The intelligence officials I spoke to thought the compound a poor place to hide someone.

"If he was living there, it wasn't for very long," says Mahmud, another security operative.

"Anybody who has tracked Osama knows that he would never stay in one place for more than a few weeks.

"That was the cornerstone of his security - eventually people talk and information about him would get out."

Ayaz agrees - and then points out that an even bigger issue was the choice of hiding place.

"Just look at the house - it sticks out like a sore thumb from a mile off. You've been to Abbottabad - you know how these small towns are.

"Everybody knows everything about everybody, and secretive people are routinely investigated, especially by the police.

"If anybody wants to know about the house, they should just ask the local thana [police station]."

In addition, if Osama was with the Inter-Services Intelligence (ISI), this was the last place anybody would put him in, Ayaz argues.

"If you wanted to keep him in an urban area - we have much better protected and discreet safe houses than these.

"Theoretically speaking, if the ISI had Osama and he was being kept here, the officer responsible should be court-martialled."

'Conspicuous place'

Both men, and other intelligence and security officials, also point out there are many discrepancies in the American version of how Bin Laden was located.

"They say he was living here for such a long time - then he must have been to local hospitals," says Ayaz.

"He was not a very well man - he had kidney problems and other medical issues.

"You figure it out yourself - if he was living here for so long some news would have been filtered out."

Then there is the break in pattern. All intelligence officials say Osama Bin Laden would never wander so far from the Afghan border.

This is corroborated by senior members of a leading Taliban faction, the Haqqani network - one of whom says he met Bin Laden near the town of Chitral two months ago.

Confirming the al-Qaeda leader was dead, he said he was puzzled that he had gone as far as Abbottabad.

There is also a general consensus that Osama Bin Laden preferred living in rural Pashtun and Afghan communities - although reports of him living in cities have surfaced from time to time.

While the last official sighting of him was in the Tora Bora mountains in eastern Afghanistan in 2001, this correspondent has spoken to people who say they saw Bin Laden in Waziristan in Pakistan's tribal areas in 2004-2005.

There had been no confirmed sighting since then, until the Haqqani network member spoke after he was killed.

"For someone who was so careful about his whereabouts, why would he decide to come to such a conspicuous place?" Mahmud asks.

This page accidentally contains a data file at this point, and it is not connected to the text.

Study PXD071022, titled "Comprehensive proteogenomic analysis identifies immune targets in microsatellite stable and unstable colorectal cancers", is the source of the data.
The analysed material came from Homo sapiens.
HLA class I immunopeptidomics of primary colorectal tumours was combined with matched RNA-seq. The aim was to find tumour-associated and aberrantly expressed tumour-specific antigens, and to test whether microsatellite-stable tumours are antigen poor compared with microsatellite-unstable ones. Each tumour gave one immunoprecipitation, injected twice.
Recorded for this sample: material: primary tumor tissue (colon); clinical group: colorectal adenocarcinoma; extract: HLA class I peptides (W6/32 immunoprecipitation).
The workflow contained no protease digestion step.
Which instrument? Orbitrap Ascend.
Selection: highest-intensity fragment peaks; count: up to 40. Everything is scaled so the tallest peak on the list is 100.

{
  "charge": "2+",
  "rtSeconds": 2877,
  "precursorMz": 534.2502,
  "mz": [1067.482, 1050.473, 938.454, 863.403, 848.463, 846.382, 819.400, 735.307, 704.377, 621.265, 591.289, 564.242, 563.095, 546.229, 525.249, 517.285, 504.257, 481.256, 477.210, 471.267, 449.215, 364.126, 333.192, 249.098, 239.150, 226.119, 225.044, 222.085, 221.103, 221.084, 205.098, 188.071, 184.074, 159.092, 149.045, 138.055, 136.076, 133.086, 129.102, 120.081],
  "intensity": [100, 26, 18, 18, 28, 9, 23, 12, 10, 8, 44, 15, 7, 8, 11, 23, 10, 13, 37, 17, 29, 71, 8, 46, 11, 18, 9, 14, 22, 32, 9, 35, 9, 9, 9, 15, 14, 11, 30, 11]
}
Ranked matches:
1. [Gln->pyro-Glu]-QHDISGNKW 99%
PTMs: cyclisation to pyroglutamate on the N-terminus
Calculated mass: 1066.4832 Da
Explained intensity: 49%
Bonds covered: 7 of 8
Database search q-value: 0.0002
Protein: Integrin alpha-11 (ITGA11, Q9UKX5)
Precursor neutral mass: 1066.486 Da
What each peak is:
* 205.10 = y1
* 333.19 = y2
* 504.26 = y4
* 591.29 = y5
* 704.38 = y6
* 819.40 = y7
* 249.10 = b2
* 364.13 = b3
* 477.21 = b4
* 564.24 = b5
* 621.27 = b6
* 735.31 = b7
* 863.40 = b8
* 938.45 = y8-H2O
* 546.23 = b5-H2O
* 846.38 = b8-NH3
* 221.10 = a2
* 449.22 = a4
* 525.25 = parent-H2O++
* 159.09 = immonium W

"There could only be one outcome of such a situation - that he would be cornered and shot."

Ayaz says he has "a strong feeling... the Americans had someone inside or in contact with the people in the compound guiding them".

"Fine, they were very good operationally - but who told them he was there and would stay?

"So if Osama was indeed killed in Abbottabad, the main share of the credit goes to this person. Without him, nothing would have been possible."

It is impossible to confirm his hunch but it is an intriguing thought.

http://www.bbc.co.uk/news/world-south-asia-13296709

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Stealth means radar detection .

Sorry but no:

Stealth aircraft are aircraft that use stealth technology[1] to avoid detection by employing a combination of features to interfere with radar as well as reduce visibility in the infrared,[2] visual, audio, and radio frequency (RF) spectrum.

http://en.wikipedia.org/wiki/Stealth_aircraft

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There was a video not long ago with a helicopter with modified rotor blades which had special fins on the end, it was stupidly quiet, at least, compared to it's original noise levels. If the same rotor blades were used with stealth material, then it's definitely something new. Also, just because they put some stealth parts doesn't mean it's stealth, I'm pretty sure the design has to be hard ridged edges/flat panels for it to be very effective. A Blackhawk is too round, so if it was something similar, then chances are, it was a new kind of Blackhawk with the designs similar to this:

mh-xstealthhawk.jpg

See what I mean about the flat planels and hard edges? It's not a cosmetic thing, it's quite vital.

Actually the stealth of the F117 is outdated. stealth today doesn't rely on flat angular panels, but rather curves, but with hard edges along main parts and such, then any hatches and such have the angles like you see in that pic. That pic is actually a blackhawk fitted with a stealth body. or the Design concept of a BlackHawk where the outer body shell has been changed into a stealthy one and the rotors replaced with stealth type whisper rotors.